. 'Illegal settlements' to be destroyed - just the wrong ones | London Progressive Journal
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'Illegal settlements' to be destroyed - just the wrong ones

Sun 9th Oct 2011

At last, the order has been given: the illegal settlements must come down. In just a few months time, Israel's mighty army will be deployed against its own citizens: olive-clad soldiers in full combat gear dragging weeping mothers and children away from their homes, before reducing them to rubble. At long last, the land will revert to its rightful owners.

However, the illegal settlements in question aren't the Jewish colonies scarring the occupied West Bank, condemned by the world for making a Palestinian state all but unachievable. Furthermore, the land's self-proclaimed owners have no apparent use for it, nor have they ever even lived on it.

The West Bank settlements have seemingly become as permanent as the biblical hills on which they stand. Meanwhile the towns slated for destruction are the dust-caked encampments of the Negev desert in the south of Israel, home to some 90,000 Bedouin Arabs. Their forced removal amounts to an act of state-sanctioned ethnic cleansing. As the crime is planned and executed, the international community looks the other way.

Traditionally a nomadic tribes people, the Bedouin eke out a living from livestock and whatever food they can coax out of the desert sands. Though they have survived uninterrupted in this hostile climate for at least 4000 years, a government report approved by the Israeli cabinet last month looks set to forever bring an end to this ancient way of life.

Seemingly impervious to Israel's westernised, high-tech economy, the Bedouin have been viewed by successive administrations as a nuisance, an embarrassment or a security threat – suffering neglect or harassment according to the prevailing whim. Just a short drive from the city of Beersheba, with its shopping malls and high-rise apartments, they have settled, in modern times, in forty-five makeshift villages of cinder block, wood and corrugated tin.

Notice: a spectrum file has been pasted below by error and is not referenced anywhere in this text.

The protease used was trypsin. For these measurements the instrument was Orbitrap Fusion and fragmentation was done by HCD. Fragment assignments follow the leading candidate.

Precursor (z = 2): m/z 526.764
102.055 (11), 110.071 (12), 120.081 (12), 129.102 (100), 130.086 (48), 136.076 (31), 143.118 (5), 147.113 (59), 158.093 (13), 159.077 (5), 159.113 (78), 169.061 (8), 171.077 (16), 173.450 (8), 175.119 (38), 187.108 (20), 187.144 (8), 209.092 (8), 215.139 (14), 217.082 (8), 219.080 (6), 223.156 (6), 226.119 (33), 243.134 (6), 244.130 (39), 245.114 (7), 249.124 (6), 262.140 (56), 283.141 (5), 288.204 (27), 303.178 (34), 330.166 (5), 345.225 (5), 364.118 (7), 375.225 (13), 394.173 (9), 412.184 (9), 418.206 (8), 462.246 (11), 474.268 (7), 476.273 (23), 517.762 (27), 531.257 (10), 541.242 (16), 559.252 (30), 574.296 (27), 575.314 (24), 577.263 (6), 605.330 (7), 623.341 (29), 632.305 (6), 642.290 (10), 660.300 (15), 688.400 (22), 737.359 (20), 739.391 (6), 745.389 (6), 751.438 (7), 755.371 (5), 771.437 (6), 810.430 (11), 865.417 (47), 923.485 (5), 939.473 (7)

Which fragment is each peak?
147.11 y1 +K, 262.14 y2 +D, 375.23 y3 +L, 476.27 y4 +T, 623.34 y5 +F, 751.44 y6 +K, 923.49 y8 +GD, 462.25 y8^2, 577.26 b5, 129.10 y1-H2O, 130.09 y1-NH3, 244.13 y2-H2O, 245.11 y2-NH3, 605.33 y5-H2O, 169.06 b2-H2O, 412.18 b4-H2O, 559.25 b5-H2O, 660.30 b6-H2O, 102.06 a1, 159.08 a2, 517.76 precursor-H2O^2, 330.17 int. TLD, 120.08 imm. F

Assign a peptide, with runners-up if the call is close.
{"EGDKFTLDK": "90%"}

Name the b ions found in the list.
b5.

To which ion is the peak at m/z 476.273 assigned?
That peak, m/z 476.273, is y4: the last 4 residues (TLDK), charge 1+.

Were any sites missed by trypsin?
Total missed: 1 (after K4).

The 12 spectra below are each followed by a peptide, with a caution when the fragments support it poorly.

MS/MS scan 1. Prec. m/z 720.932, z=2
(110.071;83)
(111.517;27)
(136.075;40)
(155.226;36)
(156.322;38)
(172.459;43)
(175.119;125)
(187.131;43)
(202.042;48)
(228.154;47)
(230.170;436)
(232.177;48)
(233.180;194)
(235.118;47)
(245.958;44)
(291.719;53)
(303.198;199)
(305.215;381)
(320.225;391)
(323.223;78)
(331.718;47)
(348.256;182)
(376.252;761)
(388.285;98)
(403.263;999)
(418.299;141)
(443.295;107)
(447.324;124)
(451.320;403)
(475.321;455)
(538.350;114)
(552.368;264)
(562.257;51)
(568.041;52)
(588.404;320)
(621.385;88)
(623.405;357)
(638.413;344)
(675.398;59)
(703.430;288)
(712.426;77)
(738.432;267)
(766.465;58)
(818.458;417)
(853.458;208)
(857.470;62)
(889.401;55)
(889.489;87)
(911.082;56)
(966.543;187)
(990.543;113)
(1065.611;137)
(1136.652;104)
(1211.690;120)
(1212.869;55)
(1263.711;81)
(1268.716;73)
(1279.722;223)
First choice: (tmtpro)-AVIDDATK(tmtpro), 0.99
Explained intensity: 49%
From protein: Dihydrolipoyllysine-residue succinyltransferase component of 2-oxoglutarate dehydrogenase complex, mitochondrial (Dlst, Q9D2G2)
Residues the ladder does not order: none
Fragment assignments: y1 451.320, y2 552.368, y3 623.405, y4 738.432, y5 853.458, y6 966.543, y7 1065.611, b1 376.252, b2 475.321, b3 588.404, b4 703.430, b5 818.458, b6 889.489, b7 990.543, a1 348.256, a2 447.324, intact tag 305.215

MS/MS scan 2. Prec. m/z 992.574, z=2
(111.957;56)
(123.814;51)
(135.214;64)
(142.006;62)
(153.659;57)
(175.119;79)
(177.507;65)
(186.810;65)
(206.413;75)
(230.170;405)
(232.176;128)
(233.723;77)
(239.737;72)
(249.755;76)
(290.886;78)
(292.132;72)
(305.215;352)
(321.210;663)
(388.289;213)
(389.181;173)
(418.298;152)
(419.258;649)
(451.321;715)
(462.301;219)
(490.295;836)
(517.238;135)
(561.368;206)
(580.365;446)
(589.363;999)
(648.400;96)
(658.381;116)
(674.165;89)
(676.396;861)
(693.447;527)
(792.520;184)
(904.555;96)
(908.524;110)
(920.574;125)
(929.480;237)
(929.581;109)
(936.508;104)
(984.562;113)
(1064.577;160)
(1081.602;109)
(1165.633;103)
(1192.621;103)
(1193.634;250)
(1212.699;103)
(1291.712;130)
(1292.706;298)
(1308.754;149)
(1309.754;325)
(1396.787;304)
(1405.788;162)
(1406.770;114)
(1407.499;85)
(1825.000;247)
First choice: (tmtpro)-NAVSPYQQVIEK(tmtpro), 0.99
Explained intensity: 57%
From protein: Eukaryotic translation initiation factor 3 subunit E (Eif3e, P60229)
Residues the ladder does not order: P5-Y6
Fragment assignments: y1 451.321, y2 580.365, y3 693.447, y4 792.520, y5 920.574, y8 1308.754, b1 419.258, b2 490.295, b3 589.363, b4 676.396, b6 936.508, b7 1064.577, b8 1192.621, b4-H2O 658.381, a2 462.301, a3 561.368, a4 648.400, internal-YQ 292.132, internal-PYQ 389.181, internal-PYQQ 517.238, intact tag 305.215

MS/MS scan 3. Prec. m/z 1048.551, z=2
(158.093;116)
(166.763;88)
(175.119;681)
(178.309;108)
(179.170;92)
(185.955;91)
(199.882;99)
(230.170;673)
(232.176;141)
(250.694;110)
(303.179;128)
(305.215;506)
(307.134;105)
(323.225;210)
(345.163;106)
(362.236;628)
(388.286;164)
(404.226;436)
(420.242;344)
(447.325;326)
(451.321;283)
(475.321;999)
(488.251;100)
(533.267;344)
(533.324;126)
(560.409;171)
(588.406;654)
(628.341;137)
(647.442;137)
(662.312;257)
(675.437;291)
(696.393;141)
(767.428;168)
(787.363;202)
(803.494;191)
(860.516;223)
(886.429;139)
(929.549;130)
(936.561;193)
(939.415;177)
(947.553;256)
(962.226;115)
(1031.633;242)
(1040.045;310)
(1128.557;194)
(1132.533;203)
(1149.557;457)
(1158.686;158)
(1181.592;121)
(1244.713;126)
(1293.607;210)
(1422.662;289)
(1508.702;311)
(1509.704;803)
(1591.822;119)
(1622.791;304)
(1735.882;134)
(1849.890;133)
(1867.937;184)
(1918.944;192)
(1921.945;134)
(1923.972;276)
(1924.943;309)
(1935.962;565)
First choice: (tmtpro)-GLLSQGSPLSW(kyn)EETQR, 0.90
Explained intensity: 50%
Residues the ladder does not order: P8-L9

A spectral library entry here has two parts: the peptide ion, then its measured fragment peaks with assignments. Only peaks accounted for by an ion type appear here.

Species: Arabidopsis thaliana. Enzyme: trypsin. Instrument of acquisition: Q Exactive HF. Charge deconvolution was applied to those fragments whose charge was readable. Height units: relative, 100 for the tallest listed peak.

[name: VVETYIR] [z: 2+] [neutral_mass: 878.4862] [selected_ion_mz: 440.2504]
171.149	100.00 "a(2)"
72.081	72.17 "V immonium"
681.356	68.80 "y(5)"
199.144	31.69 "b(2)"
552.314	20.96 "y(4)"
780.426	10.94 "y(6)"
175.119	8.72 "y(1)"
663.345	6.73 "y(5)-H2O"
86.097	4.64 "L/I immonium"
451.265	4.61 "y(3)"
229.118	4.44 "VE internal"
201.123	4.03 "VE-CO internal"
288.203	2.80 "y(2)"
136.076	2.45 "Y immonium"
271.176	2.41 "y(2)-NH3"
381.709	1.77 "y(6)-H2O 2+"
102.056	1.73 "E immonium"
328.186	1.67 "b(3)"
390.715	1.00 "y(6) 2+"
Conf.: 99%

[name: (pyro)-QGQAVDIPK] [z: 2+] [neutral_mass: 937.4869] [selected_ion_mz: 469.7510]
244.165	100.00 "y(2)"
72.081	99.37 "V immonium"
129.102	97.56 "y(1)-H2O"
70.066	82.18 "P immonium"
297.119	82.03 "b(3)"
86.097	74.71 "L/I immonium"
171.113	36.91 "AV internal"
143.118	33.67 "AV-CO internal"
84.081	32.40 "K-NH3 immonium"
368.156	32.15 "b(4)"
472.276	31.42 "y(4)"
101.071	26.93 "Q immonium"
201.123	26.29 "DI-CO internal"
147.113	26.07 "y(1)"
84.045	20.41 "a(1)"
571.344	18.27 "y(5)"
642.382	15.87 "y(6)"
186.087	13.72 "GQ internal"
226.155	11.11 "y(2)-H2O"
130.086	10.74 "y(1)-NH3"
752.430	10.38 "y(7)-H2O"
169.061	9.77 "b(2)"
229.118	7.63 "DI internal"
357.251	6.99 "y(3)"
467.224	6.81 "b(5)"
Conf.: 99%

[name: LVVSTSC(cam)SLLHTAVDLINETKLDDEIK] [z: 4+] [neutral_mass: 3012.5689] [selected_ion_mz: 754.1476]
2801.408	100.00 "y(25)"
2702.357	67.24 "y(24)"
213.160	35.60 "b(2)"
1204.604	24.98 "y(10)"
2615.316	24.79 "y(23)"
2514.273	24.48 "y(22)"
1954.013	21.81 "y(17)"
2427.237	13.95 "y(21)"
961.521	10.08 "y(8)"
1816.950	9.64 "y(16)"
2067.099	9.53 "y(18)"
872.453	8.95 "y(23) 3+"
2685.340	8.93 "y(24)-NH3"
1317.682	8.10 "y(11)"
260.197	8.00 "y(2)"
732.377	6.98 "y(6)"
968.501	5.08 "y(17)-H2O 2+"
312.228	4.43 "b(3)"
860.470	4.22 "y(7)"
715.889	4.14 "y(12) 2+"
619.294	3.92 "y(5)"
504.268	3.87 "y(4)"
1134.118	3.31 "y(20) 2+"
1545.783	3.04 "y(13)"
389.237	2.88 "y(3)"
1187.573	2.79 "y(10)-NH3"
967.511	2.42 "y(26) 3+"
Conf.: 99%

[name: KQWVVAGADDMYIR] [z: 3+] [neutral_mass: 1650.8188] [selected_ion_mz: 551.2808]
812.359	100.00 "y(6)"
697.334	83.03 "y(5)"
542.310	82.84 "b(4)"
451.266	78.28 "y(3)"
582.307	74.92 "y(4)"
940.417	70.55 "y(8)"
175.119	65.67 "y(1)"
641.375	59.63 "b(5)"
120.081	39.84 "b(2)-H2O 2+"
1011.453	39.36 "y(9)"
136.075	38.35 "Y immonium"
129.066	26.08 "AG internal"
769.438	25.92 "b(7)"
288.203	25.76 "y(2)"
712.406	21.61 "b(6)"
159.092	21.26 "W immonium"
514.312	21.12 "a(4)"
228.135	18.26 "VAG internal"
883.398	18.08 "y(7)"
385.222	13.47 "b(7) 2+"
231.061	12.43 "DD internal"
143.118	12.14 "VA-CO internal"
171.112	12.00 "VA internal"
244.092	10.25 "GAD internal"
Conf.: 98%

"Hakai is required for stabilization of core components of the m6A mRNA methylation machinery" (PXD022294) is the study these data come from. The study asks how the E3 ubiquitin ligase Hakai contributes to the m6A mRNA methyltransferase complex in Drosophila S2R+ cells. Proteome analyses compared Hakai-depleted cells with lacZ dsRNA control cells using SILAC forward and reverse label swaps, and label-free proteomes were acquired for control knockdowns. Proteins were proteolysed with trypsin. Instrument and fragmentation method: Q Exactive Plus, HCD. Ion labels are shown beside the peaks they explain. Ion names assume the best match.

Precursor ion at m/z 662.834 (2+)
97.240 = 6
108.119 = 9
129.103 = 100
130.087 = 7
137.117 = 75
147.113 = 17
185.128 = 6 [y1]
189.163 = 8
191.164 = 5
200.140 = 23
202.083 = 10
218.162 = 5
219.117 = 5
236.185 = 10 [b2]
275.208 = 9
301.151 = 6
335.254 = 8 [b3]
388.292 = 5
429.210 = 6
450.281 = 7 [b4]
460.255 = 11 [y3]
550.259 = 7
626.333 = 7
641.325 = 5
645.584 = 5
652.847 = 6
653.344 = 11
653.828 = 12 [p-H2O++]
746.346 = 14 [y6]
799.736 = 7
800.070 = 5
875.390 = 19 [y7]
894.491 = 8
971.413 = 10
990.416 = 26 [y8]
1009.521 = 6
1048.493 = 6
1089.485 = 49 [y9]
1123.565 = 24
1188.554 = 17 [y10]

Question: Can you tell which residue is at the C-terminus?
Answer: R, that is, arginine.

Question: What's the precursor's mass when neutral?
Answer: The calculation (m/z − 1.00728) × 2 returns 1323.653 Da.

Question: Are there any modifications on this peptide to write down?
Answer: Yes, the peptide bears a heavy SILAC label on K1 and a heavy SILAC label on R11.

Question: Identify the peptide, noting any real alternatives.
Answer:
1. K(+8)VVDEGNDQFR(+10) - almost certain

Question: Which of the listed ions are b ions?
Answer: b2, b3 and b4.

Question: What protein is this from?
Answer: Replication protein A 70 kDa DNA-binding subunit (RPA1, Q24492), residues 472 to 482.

A minority within Israel’s Arab minority, the Bedouin are the most marginalised and under-represented group in Israeli society. Unconscious of modern state bureaucracies, few ever claimed formal ownership of their ancestral lands under the Ottomans or the British. This provided the young state of Israel, eyeing the Negev for Jewish development, with a pretext to confiscate the land and corral the natives into the desert's least fertile corner. Ever since then, the authorities have been engaged in a battle with the Bedouin to evict them from even that small fraction of wilderness.

The unrecognised, 'illegal' status of the forty-five towns means they inhabit an administrative twilight zone in which, as far as the state is concerned, they do not technically exist. As a result they live under constant threat of demolition, receive no electricity, water, sewage or other services, and have no real local government. Search for the settlements on official maps and you will find only desert, even though many of them pre-date the state of Israel itself.

Since the 1970s the government has attempted to solve the Bedouin 'problem' by inducing them to give up their claim to the land in return for housing in a number of purpose-built towns. But though around half accepted the offer at first, many later chose to return to the desert, finding their new homes no more than cramped, unsanitary ghettos with few jobs or services.

Those who remained have shown remarkable resilience in the face of the state's attempt to remove all trace of them.

In a well-publicised case, the village of Al-Araqeeb has, by some counts, been demolished nearly thirty times over the last decade, only for occupants to rebuild it each time. Residents joined forces to create the ‘Council of Unrecognised Villages’, aimed at protecting their homes and pushing for legal recognition.